Efficient Scheduling of Scientific Workflows with Energy Reduction Using Novel Discrete Particle Swarm Optimization and Dynamic Voltage Scaling for Computational Grids.

Christobel M, Tamil Selvi S, Benedict S - ScientificWorldJournal (2015)

Scheduling of workflows for Example 1.
© Copyright Policy - open-access
Related In: Results  -  Collection

Show All Figures
getmorefigures.php?uid=PMC4446568&req=5

fig3: Scheduling of workflows for Example 1.
Mentions: Consider that we have number of processors equal to three and number of jobs equal to five with the computation and communication time given for the workflow graph shown in Figure 2(a). The diagonal value in Figure 2(b) corresponds to the computation time of each node and the upper triangle gives the communication cost of the corresponding node with other nodes in the workflow graph. For a single workflow, the scheduling of jobs onto the processor is shown in Figure 3. Here P1, P2, and P3 are computing processors and ct00 and ct11 are the computation time of job node J0 and job node J1, respectively, with ct13 being the communication time between J1 and J3. The computation matrix is given below:(2)ct5,5=2120003030004100002100001.Grid computing applications like SETI@home, drug discovery, high energy physics, and so forth require hundreds or thousands of jobs to be done on the computing processors, so we are in need of a scheduling policy to increase the performance of the system based on users' or customers' request. The first and the foremost parameter to be optimized is the makespan, which is the application completion time, to be minimized. The scheduling problem is defined with certain assumptions.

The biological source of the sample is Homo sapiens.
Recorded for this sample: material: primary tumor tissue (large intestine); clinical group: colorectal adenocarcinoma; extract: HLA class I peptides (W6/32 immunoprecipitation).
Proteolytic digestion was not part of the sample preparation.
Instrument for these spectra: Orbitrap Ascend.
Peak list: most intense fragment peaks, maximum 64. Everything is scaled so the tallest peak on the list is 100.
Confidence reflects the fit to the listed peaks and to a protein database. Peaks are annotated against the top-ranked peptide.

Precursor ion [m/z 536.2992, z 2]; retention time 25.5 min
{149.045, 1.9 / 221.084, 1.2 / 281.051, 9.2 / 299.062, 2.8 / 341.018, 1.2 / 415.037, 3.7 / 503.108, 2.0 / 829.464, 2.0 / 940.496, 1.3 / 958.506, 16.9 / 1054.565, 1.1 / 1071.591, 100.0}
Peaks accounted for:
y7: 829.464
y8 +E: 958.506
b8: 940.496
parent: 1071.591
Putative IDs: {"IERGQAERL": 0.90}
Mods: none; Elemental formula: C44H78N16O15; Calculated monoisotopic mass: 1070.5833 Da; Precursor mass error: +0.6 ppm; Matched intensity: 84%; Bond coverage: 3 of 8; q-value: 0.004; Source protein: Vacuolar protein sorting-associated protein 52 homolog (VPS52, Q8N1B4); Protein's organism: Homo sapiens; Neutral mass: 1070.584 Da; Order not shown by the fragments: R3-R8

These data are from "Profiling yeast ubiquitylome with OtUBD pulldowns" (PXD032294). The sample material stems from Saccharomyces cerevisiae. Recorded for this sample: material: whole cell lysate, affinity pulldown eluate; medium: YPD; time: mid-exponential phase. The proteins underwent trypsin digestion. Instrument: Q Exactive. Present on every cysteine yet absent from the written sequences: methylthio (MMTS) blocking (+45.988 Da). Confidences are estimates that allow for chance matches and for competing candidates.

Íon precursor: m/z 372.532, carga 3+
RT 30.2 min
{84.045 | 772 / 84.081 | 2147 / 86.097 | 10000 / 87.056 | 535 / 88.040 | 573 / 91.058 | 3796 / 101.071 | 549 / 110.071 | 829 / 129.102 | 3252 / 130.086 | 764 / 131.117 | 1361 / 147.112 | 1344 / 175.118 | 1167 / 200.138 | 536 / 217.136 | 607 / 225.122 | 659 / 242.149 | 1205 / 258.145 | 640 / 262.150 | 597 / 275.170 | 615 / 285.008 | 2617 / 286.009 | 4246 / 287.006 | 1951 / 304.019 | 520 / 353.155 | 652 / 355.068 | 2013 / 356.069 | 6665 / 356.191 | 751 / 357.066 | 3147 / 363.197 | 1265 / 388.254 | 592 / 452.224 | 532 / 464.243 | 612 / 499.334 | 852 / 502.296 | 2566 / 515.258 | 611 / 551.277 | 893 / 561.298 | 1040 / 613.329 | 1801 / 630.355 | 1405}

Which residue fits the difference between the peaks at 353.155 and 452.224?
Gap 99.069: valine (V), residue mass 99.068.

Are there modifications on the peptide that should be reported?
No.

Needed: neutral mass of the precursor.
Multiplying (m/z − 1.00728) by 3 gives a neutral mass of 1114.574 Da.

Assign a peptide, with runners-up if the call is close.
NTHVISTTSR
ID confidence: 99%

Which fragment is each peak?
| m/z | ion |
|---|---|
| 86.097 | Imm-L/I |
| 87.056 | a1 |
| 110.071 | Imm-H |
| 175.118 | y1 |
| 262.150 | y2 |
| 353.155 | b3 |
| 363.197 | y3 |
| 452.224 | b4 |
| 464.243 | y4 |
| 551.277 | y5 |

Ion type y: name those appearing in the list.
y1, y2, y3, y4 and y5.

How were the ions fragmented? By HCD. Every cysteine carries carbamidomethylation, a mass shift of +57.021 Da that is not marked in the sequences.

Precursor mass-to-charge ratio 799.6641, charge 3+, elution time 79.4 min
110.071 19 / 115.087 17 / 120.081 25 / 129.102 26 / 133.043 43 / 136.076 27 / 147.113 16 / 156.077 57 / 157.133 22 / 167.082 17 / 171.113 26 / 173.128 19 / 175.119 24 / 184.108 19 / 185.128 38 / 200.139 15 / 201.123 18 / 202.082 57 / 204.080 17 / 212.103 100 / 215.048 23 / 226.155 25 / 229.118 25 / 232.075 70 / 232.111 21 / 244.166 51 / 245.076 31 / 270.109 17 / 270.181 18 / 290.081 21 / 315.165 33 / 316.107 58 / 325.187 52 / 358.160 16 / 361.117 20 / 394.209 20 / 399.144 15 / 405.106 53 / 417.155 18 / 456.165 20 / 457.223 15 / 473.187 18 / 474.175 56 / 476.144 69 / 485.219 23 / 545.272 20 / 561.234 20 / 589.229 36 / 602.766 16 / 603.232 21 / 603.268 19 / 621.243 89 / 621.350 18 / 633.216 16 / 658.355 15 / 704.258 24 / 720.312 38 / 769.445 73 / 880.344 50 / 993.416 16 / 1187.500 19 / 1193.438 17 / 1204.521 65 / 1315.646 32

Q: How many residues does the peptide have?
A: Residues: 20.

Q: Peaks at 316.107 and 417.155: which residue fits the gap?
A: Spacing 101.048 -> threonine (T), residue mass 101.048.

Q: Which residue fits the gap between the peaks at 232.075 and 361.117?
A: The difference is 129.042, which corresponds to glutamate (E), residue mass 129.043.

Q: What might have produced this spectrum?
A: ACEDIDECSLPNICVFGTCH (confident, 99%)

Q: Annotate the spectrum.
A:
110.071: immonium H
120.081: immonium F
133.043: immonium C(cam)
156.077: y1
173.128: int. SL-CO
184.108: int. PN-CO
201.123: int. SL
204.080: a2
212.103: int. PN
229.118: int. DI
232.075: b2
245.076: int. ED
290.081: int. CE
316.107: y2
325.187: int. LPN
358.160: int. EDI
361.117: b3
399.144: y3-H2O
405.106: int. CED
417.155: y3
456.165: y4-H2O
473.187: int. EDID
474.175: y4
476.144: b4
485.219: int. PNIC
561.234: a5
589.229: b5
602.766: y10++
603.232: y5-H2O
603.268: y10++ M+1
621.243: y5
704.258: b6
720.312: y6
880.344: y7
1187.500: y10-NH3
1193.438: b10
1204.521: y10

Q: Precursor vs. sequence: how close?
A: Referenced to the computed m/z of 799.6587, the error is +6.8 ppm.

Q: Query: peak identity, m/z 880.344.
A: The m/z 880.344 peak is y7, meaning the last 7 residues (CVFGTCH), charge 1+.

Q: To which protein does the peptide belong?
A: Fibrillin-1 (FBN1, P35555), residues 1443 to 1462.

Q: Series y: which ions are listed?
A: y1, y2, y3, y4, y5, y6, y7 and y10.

Bottom Line: Minimizing energy imposes benefits like reduction in power consumption, decrease in cooling rates of the computing processors, provision of a green environment, and so forth.This novel DPSO yields better schedule with minimum computation time compared to Earliest Deadline First (EDF) and First Come First Serve (FCFS) algorithms which comparably reduces energy.Other scheduling parameters, such as job completion ratio and lateness, are also calculated and compared with EDF and FCFS.

View Article: PubMed Central - PubMed

Affiliation: Ponjesly College of Engineering, Nagercoil, Tamil Nadu 629003, India.

ABSTRACT
One of the most significant and the topmost parameters in the real world computing environment is energy. Minimizing energy imposes benefits like reduction in power consumption, decrease in cooling rates of the computing processors, provision of a green environment, and so forth. In fact, computation time and energy are directly proportional to each other and the minimization of computation time may yield a cost effective energy consumption. Proficient scheduling of Bag-of-Tasks in the grid environment ravages in minimum computation time. In this paper, a novel discrete particle swarm optimization (DPSO) algorithm based on the particle's best position (pbDPSO) and global best position (gbDPSO) is adopted to find the global optimal solution for higher dimensions. This novel DPSO yields better schedule with minimum computation time compared to Earliest Deadline First (EDF) and First Come First Serve (FCFS) algorithms which comparably reduces energy. Other scheduling parameters, such as job completion ratio and lateness, are also calculated and compared with EDF and FCFS. An energy improvement of up to 28% was obtained when Makespan Conservative Energy Reduction (MCER) and Dynamic Voltage Scaling (DVS) were used in the proposed DPSO algorithm.

No MeSH data available.